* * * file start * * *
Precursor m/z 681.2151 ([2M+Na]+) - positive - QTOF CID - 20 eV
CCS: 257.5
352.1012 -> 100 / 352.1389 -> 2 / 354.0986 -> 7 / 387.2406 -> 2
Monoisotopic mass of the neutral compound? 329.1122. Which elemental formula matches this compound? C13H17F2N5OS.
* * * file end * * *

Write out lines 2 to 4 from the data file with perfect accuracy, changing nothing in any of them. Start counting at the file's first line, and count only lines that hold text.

CCS: 257.5
352.1012 -> 100 / 352.1389 -> 2 / 354.0986 -> 7 / 387.2406 -> 2
Monoisotopic mass of the neutral compound? 329.1122. Which elemental formula matches this compound? C13H17F2N5OS.